Thieves target everything from entire caravans to personal possessions, such as technology or jewellery contained inside. Even appliances and caravan accessories are a magnet to thieves.
Decent caravan security is proven to be a massive deterrent to thieves and vandals, and, because of this, insurance companies will discount your insurance premiums if you have the right security in place. Find out how to get the best deal on insurance, here.
Different security devices are more appropriate in different situations. We list the main types and suggest when you need to use them.
Sold Secure Gold or Diamond Standard wheel clamps are effective against all but the most determined thieves. The extra-heavyweight, Home Office-approved clamps are double the price and too heavy for touring.
A good first line of defence, especially when combined with a jockey wheel lock. Useful if leaving the outfit for a short time is unavoidable, but must be removed before driving off.
Security posts have been known to be ripped out, but these two items together can be extremely effective, especially if the anchor point is in a position that makes it difficult to attack.
Deadlocks won’t prevent entry via a window, but make it harder for the thief to get out as well as in. Useful on campsites, where a thief would be quickly noticed. Harrison deadlocks is a widely recommended supplier and fitter.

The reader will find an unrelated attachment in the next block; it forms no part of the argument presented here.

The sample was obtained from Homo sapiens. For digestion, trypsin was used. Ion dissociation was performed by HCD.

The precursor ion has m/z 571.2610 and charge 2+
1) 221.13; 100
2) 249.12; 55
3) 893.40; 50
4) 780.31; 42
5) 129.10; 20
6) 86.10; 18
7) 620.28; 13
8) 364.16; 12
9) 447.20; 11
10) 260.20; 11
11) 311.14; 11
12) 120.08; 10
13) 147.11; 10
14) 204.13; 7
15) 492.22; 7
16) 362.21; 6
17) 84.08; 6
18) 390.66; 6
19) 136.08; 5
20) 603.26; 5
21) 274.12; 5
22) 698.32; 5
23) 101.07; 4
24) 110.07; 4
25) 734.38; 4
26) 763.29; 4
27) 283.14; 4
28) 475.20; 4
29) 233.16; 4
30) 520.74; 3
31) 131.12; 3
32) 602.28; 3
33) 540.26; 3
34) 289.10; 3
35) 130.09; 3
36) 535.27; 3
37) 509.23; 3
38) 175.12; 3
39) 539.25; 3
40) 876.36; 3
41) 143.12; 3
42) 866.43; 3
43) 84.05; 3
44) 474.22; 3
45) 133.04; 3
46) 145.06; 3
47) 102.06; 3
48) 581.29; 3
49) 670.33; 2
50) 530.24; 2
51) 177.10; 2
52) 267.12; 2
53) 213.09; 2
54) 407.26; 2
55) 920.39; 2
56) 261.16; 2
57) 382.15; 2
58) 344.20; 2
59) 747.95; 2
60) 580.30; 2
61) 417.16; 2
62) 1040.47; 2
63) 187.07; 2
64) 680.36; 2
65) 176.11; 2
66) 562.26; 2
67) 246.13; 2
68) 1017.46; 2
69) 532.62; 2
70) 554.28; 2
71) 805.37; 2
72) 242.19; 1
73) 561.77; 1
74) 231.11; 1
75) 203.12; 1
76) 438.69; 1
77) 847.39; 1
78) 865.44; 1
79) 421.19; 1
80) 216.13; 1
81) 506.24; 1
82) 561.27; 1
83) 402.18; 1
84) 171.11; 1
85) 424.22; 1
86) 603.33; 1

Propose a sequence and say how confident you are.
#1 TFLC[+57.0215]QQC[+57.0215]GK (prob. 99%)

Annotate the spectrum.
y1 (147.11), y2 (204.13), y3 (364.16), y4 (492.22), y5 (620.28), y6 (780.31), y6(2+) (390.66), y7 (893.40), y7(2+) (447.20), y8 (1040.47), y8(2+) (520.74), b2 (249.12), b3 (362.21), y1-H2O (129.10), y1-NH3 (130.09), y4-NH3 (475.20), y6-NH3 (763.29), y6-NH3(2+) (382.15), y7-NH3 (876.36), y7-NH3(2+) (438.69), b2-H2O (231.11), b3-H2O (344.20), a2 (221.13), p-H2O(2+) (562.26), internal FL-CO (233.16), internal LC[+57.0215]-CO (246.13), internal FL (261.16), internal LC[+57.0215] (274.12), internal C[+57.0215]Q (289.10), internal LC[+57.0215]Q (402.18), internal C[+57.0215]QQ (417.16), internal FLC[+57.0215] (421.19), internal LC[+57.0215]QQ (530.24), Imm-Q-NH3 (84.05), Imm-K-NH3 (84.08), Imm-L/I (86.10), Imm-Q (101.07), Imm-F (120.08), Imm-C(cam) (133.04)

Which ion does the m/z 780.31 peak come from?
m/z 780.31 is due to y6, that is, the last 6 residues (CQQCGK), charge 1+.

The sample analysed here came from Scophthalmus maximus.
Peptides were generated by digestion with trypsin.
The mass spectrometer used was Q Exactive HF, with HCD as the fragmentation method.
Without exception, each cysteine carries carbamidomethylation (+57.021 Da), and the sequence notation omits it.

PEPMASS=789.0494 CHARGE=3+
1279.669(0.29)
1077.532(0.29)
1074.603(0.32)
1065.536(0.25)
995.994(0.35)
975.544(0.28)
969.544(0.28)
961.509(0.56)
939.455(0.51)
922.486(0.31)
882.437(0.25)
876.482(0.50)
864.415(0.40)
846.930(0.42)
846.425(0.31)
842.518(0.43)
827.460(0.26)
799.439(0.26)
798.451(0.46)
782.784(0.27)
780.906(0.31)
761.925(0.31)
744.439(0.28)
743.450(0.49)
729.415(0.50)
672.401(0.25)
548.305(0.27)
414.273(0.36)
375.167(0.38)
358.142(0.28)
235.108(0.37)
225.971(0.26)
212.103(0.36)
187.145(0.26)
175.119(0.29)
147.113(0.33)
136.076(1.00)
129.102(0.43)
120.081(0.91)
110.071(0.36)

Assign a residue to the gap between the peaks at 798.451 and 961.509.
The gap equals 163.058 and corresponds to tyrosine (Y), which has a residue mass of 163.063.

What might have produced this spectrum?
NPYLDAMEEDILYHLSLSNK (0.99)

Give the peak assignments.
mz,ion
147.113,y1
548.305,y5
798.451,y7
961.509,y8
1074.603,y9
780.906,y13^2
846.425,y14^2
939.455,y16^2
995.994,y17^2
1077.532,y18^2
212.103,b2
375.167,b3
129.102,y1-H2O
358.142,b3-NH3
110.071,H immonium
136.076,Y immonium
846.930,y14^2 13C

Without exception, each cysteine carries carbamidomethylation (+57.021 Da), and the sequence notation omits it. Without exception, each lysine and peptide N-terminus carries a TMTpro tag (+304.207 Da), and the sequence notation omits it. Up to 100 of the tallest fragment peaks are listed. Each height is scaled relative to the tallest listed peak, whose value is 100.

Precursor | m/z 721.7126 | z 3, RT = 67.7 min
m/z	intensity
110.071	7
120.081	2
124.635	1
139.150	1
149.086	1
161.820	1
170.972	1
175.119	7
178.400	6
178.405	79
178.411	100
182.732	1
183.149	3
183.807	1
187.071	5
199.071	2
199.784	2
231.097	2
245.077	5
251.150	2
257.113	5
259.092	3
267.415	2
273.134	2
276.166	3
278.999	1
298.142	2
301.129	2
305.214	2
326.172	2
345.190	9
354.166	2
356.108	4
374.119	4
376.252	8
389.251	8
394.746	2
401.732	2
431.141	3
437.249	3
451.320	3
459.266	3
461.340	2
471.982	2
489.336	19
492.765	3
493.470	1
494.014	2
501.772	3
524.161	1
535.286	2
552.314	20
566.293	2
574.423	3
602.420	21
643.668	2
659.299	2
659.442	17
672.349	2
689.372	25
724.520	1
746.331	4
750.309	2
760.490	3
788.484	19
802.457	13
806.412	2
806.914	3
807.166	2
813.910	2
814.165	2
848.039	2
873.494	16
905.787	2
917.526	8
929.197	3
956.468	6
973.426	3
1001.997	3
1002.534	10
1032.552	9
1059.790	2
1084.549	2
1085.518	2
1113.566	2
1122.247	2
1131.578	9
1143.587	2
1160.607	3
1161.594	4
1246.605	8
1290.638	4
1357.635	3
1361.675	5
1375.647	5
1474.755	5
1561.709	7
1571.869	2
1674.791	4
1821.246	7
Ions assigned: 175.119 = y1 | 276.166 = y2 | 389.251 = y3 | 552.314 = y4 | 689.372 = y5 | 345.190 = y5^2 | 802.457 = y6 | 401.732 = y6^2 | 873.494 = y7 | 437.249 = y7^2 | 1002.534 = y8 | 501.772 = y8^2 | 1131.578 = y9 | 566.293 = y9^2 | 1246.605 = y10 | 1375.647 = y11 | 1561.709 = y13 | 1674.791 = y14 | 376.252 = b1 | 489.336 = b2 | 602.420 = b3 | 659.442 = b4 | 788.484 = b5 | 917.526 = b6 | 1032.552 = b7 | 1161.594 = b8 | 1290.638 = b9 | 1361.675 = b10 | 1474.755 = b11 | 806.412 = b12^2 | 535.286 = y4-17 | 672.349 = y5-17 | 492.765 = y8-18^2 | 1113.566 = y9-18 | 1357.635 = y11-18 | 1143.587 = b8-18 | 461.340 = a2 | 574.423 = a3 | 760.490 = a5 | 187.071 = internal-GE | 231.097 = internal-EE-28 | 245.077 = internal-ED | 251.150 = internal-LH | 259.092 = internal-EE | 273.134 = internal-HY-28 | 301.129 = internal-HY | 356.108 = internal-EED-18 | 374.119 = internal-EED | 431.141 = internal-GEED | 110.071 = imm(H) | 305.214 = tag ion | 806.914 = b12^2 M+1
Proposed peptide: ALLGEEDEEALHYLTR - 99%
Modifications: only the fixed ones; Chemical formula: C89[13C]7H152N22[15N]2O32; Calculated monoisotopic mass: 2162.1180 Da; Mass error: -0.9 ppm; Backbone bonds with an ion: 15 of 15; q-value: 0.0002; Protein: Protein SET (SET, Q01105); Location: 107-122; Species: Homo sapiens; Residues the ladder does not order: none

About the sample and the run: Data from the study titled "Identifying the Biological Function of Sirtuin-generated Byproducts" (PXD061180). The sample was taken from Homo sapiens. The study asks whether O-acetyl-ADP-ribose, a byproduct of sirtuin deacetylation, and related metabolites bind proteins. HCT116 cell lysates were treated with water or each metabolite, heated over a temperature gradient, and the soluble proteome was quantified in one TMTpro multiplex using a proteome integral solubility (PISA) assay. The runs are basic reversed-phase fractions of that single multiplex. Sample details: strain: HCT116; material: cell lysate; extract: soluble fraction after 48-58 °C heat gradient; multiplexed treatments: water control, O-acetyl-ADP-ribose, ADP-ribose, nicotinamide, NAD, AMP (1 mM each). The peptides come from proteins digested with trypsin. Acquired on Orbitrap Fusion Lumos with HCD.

If you really must leave valuables inside a caravan, a properly installed security box is essential. Ex-army ammunition boxes are popular, but merely act as carrying cases unless expertly fitted.
This is a coded letter and number combination that is applied to the roof of your caravan and can be seen by police helicopters and high-level security cameras. Only a £30 one-off payment is required and the vinyl characters are very difficult to remove. Useful for recovery only.
Use a site that has been awarded Gold status by the Caravan Storage Site Owners’ Association (CaSSoA). Thefts are not unknown but are rare.
Caravan dealers regard this as the greatest deterrent, but opinion is divided over whether or not you should advertise that they are fitted. Many new caravans have them as standard fittings anyway.
Definitely a deterrent but is usually only useful after the event. Needs to be left on during the day time, to pick up anyone seen ‘casing the joint’.
• Remember the difference these products will make when it comes to buying caravan insurance, too. Always tell your insurer of any changes to your security and storage situation.